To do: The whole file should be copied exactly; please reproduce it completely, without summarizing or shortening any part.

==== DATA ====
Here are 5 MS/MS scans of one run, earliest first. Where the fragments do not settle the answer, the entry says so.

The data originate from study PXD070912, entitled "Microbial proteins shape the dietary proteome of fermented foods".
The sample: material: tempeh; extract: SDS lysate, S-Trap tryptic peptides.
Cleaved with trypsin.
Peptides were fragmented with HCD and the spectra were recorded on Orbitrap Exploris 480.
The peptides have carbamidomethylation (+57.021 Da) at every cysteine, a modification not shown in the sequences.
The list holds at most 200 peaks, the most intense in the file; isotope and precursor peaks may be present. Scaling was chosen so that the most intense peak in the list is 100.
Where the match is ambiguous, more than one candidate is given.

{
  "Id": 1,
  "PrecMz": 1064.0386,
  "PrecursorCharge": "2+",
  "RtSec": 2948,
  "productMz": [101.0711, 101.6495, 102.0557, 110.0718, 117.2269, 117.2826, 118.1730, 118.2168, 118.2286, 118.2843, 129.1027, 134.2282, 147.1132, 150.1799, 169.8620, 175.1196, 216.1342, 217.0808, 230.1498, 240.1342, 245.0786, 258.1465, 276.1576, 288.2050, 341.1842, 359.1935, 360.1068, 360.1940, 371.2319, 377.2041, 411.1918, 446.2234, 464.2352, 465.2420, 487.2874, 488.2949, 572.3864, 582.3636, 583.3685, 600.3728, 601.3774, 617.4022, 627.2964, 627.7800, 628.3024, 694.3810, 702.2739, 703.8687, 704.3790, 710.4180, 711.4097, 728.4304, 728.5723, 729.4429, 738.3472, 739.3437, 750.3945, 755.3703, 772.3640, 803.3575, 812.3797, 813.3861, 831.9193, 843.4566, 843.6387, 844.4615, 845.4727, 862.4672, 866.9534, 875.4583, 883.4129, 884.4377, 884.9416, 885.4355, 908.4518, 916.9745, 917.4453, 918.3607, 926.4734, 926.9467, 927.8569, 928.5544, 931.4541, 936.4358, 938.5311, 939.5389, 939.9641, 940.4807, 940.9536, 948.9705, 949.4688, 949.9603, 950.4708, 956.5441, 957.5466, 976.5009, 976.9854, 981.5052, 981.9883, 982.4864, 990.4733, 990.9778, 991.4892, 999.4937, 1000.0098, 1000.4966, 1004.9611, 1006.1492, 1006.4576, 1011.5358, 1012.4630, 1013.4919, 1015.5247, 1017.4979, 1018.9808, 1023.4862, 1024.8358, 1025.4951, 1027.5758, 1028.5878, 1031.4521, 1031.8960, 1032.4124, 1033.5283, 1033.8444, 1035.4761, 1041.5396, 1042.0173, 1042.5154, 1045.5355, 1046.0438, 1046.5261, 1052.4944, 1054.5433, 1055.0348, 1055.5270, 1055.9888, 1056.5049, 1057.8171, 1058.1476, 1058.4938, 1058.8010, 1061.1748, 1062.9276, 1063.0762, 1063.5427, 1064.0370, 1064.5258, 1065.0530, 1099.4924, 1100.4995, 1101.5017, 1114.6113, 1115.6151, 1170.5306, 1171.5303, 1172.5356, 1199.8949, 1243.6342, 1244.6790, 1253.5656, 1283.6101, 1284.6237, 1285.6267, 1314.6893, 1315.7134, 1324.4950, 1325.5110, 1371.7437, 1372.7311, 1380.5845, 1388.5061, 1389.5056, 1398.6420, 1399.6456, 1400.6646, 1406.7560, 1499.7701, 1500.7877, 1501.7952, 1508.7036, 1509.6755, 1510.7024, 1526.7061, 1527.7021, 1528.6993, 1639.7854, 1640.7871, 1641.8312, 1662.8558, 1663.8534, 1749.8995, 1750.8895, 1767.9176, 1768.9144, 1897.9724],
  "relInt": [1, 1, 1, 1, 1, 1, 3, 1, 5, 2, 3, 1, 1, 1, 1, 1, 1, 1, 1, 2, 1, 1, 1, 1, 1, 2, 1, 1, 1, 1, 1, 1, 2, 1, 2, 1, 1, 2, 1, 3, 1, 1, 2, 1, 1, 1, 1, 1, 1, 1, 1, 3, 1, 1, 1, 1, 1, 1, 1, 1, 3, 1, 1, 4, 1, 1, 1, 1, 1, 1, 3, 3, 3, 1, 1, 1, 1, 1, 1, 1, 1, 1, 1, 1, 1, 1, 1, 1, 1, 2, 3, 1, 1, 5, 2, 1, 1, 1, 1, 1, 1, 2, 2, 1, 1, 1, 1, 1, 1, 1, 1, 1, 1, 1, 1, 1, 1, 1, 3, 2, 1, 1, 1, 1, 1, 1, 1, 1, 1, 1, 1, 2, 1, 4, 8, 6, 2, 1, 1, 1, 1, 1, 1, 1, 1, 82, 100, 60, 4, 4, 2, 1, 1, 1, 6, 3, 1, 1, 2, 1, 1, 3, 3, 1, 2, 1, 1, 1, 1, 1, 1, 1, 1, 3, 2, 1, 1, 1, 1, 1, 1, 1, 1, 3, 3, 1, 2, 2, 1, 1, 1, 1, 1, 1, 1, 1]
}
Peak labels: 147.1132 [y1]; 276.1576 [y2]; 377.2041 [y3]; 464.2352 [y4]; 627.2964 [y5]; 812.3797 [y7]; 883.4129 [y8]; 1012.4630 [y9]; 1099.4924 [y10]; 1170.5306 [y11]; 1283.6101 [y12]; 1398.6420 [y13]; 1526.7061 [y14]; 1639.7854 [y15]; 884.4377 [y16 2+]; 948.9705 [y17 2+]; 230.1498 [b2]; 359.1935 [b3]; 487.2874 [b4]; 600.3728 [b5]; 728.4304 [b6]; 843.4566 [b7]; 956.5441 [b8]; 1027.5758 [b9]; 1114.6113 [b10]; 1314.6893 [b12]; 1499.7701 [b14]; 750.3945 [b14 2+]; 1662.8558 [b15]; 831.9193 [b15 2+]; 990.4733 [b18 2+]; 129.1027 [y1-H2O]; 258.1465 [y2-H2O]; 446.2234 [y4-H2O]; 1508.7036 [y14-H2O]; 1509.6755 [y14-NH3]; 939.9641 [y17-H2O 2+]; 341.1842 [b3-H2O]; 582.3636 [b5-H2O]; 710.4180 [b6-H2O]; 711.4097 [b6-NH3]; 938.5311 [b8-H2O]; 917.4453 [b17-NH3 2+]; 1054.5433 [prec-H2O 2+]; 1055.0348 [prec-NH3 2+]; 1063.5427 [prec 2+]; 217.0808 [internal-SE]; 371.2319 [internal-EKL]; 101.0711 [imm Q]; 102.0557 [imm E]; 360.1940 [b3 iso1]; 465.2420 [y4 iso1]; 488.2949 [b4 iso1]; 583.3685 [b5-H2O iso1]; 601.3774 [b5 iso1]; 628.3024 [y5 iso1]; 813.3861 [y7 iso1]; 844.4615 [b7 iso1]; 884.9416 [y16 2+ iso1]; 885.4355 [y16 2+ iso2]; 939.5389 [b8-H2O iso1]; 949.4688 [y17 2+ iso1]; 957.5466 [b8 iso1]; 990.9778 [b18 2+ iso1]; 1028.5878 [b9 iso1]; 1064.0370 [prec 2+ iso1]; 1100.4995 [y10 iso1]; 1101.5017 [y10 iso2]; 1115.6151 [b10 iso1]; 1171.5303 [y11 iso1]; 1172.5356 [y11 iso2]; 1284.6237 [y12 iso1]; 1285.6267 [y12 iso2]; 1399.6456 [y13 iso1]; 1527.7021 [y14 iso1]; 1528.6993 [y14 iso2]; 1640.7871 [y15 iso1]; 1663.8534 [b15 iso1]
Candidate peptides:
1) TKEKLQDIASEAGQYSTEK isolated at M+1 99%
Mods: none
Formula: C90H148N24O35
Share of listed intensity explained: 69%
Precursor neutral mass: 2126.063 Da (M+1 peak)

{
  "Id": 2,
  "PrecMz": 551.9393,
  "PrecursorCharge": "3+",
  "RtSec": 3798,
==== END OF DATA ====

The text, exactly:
Here are 5 MS/MS scans of one run, earliest first. Where the fragments do not settle the answer, the entry says so.

The data originate from study PXD070912, entitled "Microbial proteins shape the dietary proteome of fermented foods".
The sample: material: tempeh; extract: SDS lysate, S-Trap tryptic peptides.
Cleaved with trypsin.
Peptides were fragmented with HCD and the spectra were recorded on Orbitrap Exploris 480.
The peptides have carbamidomethylation (+57.021 Da) at every cysteine, a modification not shown in the sequences.
The list holds at most 200 peaks, the most intense in the file; isotope and precursor peaks may be present. Scaling was chosen so that the most intense peak in the list is 100.
Where the match is ambiguous, more than one candidate is given.

{
  "Id": 1,
  "PrecMz": 1064.0386,
  "PrecursorCharge": "2+",
  "RtSec": 2948,
  "productMz": [101.0711, 101.6495, 102.0557, 110.0718, 117.2269, 117.2826, 118.1730, 118.2168, 118.2286, 118.2843, 129.1027, 134.2282, 147.1132, 150.1799, 169.8620, 175.1196, 216.1342, 217.0808, 230.1498, 240.1342, 245.0786, 258.1465, 276.1576, 288.2050, 341.1842, 359.1935, 360.1068, 360.1940, 371.2319, 377.2041, 411.1918, 446.2234, 464.2352, 465.2420, 487.2874, 488.2949, 572.3864, 582.3636, 583.3685, 600.3728, 601.3774, 617.4022, 627.2964, 627.7800, 628.3024, 694.3810, 702.2739, 703.8687, 704.3790, 710.4180, 711.4097, 728.4304, 728.5723, 729.4429, 738.3472, 739.3437, 750.3945, 755.3703, 772.3640, 803.3575, 812.3797, 813.3861, 831.9193, 843.4566, 843.6387, 844.4615, 845.4727, 862.4672, 866.9534, 875.4583, 883.4129, 884.4377, 884.9416, 885.4355, 908.4518, 916.9745, 917.4453, 918.3607, 926.4734, 926.9467, 927.8569, 928.5544, 931.4541, 936.4358, 938.5311, 939.5389, 939.9641, 940.4807, 940.9536, 948.9705, 949.4688, 949.9603, 950.4708, 956.5441, 957.5466, 976.5009, 976.9854, 981.5052, 981.9883, 982.4864, 990.4733, 990.9778, 991.4892, 999.4937, 1000.0098, 1000.4966, 1004.9611, 1006.1492, 1006.4576, 1011.5358, 1012.4630, 1013.4919, 1015.5247, 1017.4979, 1018.9808, 1023.4862, 1024.8358, 1025.4951, 1027.5758, 1028.5878, 1031.4521, 1031.8960, 1032.4124, 1033.5283, 1033.8444, 1035.4761, 1041.5396, 1042.0173, 1042.5154, 1045.5355, 1046.0438, 1046.5261, 1052.4944, 1054.5433, 1055.0348, 1055.5270, 1055.9888, 1056.5049, 1057.8171, 1058.1476, 1058.4938, 1058.8010, 1061.1748, 1062.9276, 1063.0762, 1063.5427, 1064.0370, 1064.5258, 1065.0530, 1099.4924, 1100.4995, 1101.5017, 1114.6113, 1115.6151, 1170.5306, 1171.5303, 1172.5356, 1199.8949, 1243.6342, 1244.6790, 1253.5656, 1283.6101, 1284.6237, 1285.6267, 1314.6893, 1315.7134, 1324.4950, 1325.5110, 1371.7437, 1372.7311, 1380.5845, 1388.5061, 1389.5056, 1398.6420, 1399.6456, 1400.6646, 1406.7560, 1499.7701, 1500.7877, 1501.7952, 1508.7036, 1509.6755, 1510.7024, 1526.7061, 1527.7021, 1528.6993, 1639.7854, 1640.7871, 1641.8312, 1662.8558, 1663.8534, 1749.8995, 1750.8895, 1767.9176, 1768.9144, 1897.9724],
  "relInt": [1, 1, 1, 1, 1, 1, 3, 1, 5, 2, 3, 1, 1, 1, 1, 1, 1, 1, 1, 2, 1, 1, 1, 1, 1, 2, 1, 1, 1, 1, 1, 1, 2, 1, 2, 1, 1, 2, 1, 3, 1, 1, 2, 1, 1, 1, 1, 1, 1, 1, 1, 3, 1, 1, 1, 1, 1, 1, 1, 1, 3, 1, 1, 4, 1, 1, 1, 1, 1, 1, 3, 3, 3, 1, 1, 1, 1, 1, 1, 1, 1, 1, 1, 1, 1, 1, 1, 1, 1, 2, 3, 1, 1, 5, 2, 1, 1, 1, 1, 1, 1, 2, 2, 1, 1, 1, 1, 1, 1, 1, 1, 1, 1, 1, 1, 1, 1, 1, 3, 2, 1, 1, 1, 1, 1, 1, 1, 1, 1, 1, 1, 2, 1, 4, 8, 6, 2, 1, 1, 1, 1, 1, 1, 1, 1, 82, 100, 60, 4, 4, 2, 1, 1, 1, 6, 3, 1, 1, 2, 1, 1, 3, 3, 1, 2, 1, 1, 1, 1, 1, 1, 1, 1, 3, 2, 1, 1, 1, 1, 1, 1, 1, 1, 3, 3, 1, 2, 2, 1, 1, 1, 1, 1, 1, 1, 1]
}
Peak labels: 147.1132 [y1]; 276.1576 [y2]; 377.2041 [y3]; 464.2352 [y4]; 627.2964 [y5]; 812.3797 [y7]; 883.4129 [y8]; 1012.4630 [y9]; 1099.4924 [y10]; 1170.5306 [y11]; 1283.6101 [y12]; 1398.6420 [y13]; 1526.7061 [y14]; 1639.7854 [y15]; 884.4377 [y16 2+]; 948.9705 [y17 2+]; 230.1498 [b2]; 359.1935 [b3]; 487.2874 [b4]; 600.3728 [b5]; 728.4304 [b6]; 843.4566 [b7]; 956.5441 [b8]; 1027.5758 [b9]; 1114.6113 [b10]; 1314.6893 [b12]; 1499.7701 [b14]; 750.3945 [b14 2+]; 1662.8558 [b15]; 831.9193 [b15 2+]; 990.4733 [b18 2+]; 129.1027 [y1-H2O]; 258.1465 [y2-H2O]; 446.2234 [y4-H2O]; 1508.7036 [y14-H2O]; 1509.6755 [y14-NH3]; 939.9641 [y17-H2O 2+]; 341.1842 [b3-H2O]; 582.3636 [b5-H2O]; 710.4180 [b6-H2O]; 711.4097 [b6-NH3]; 938.5311 [b8-H2O]; 917.4453 [b17-NH3 2+]; 1054.5433 [prec-H2O 2+]; 1055.0348 [prec-NH3 2+]; 1063.5427 [prec 2+]; 217.0808 [internal-SE]; 371.2319 [internal-EKL]; 101.0711 [imm Q]; 102.0557 [imm E]; 360.1940 [b3 iso1]; 465.2420 [y4 iso1]; 488.2949 [b4 iso1]; 583.3685 [b5-H2O iso1]; 601.3774 [b5 iso1]; 628.3024 [y5 iso1]; 813.3861 [y7 iso1]; 844.4615 [b7 iso1]; 884.9416 [y16 2+ iso1]; 885.4355 [y16 2+ iso2]; 939.5389 [b8-H2O iso1]; 949.4688 [y17 2+ iso1]; 957.5466 [b8 iso1]; 990.9778 [b18 2+ iso1]; 1028.5878 [b9 iso1]; 1064.0370 [prec 2+ iso1]; 1100.4995 [y10 iso1]; 1101.5017 [y10 iso2]; 1115.6151 [b10 iso1]; 1171.5303 [y11 iso1]; 1172.5356 [y11 iso2]; 1284.6237 [y12 iso1]; 1285.6267 [y12 iso2]; 1399.6456 [y13 iso1]; 1527.7021 [y14 iso1]; 1528.6993 [y14 iso2]; 1640.7871 [y15 iso1]; 1663.8534 [b15 iso1]
Candidate peptides:
1) TKEKLQDIASEAGQYSTEK isolated at M+1 99%
Mods: none
Formula: C90H148N24O35
Share of listed intensity explained: 69%
Precursor neutral mass: 2126.063 Da (M+1 peak)

{
  "Id": 2,
  "PrecMz": 551.9393,
  "PrecursorCharge": "3+",
  "RtSec": 3798,